The extended cut to stamp duty for house-buyers south of the border will not be replicated in Scotland, Finance Secretary Kate Forbes has confirmed.
While UK Chancellor Rishi Sunak used his Budget on Wednesday to announce continued relief for property purchases, Forbes said the temporary reduction to Land and Buildings Transaction Tax (LBTT) – the equivalent of stamp duty in Scotland – would still end in March.
That was despite the Chancellor saying the Scottish Government would get an additional £1.2bn as a result of his Budget.
But Forbes said part of that cash had already been accounted for – or “baked in” – to the spending plans she announced at the end of January in the Scottish budget.
As part of that, the Finance Secretary said she had made the “big commitment” to extend business rates relief for a full year – adding Sunak was only doing this for three months.
In Scotland, retail, hospitality, leisure and aviation businesses will pay no rates during 2021-22, Forbes has pledged, saying this had been the “number one ask from business”.
But when asked if she would replicate extended reductions in stamp duty, Forbes said in Scotland the changes would end, as planned, on March 31.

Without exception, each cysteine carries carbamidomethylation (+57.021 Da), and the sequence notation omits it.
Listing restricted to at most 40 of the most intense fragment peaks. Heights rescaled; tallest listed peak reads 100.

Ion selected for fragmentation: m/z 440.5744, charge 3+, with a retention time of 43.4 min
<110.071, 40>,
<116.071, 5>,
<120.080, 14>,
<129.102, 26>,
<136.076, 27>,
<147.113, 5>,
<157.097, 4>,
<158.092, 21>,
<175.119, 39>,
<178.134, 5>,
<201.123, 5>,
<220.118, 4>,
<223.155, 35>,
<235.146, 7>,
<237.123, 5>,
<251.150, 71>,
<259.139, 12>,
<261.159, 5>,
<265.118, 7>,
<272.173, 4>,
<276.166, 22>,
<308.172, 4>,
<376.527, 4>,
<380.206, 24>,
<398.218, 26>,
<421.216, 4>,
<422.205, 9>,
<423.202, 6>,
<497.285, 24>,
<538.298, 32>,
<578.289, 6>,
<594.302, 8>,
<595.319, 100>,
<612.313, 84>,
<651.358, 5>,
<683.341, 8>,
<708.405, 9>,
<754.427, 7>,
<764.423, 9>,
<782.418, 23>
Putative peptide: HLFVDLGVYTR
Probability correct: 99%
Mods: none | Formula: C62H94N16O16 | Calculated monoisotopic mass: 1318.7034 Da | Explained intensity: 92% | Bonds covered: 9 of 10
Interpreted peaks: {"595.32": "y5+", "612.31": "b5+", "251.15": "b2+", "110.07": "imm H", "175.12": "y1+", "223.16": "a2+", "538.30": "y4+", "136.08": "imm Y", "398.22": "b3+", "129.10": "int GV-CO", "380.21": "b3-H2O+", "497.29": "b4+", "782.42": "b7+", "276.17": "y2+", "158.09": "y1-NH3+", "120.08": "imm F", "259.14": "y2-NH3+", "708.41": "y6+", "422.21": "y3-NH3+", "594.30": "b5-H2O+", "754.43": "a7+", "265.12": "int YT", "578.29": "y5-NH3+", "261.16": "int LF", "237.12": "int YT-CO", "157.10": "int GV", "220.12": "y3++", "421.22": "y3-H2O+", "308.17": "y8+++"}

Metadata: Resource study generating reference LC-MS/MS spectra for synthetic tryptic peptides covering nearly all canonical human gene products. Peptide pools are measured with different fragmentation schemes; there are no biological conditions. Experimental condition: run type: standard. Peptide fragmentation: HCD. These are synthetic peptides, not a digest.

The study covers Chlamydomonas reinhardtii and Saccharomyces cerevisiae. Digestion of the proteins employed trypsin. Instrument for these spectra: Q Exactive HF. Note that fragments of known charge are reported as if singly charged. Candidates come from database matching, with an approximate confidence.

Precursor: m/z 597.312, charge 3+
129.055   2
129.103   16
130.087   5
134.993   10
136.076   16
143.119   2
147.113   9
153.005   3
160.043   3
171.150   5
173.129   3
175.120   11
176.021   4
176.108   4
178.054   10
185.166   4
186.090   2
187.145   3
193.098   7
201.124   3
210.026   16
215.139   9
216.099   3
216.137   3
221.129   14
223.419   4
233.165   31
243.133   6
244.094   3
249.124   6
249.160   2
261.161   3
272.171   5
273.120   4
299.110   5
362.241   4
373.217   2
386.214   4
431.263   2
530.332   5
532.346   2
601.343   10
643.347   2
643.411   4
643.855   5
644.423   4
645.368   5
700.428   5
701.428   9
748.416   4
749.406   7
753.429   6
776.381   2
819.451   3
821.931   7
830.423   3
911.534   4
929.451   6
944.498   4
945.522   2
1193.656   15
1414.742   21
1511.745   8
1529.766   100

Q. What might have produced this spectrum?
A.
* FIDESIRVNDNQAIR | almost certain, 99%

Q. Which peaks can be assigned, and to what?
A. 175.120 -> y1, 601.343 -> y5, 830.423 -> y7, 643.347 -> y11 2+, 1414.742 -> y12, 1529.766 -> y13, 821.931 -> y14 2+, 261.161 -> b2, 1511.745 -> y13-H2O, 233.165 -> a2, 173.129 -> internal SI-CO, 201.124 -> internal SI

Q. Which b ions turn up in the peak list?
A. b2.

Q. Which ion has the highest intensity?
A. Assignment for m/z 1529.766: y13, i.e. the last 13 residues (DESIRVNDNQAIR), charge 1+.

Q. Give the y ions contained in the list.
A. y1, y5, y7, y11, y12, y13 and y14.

Last July, the Finance Secretary announced the threshold at which buyers must start to pay LBTT would increase from £145,000 to £250,000 – a move which she said at the time would mean 80% of buyers would not pay anything under the levy.
That was announced in the wake of a similar announcement from the UK Government.
And Sunak on Wednesday told MPs that the the stamp duty holiday, which had been due to end on March 31, would now remain in place until the end of June, with a “tapered” period running until September.
That will mean the current “nil rate” stamp duty band at £500,000 in England and Northern Ireland will remain in place until June 30.
Estate agents Rightmove estimated that about 300,000 transactions in England could benefit from that stamp duty extension, with buyers potentially saving an additional £1.75bn.
Asked about this on BCC Radio Scotland’s Good Morning Scotland, Ms Forbes said there were no plans to replicate the extension north of the border.
The Finance Secretary said: “We will stick to that original plan, that was set out clearly. It was intended to support the recovery of the residential property market this financial year, that has been achieved.”
She added: “The nil rate band was already lower in Scotland, and yet we have seen record high levels of transactions and house purchases, so it has achieved its purpose.
“But, ultimately, when it comes to tax policy, I have choices. The number one ask from business was to extend the 100% relief on non-domestic rates, that’s what I have done alongside freezing council tax to help households in need so those are our choices in taxation.”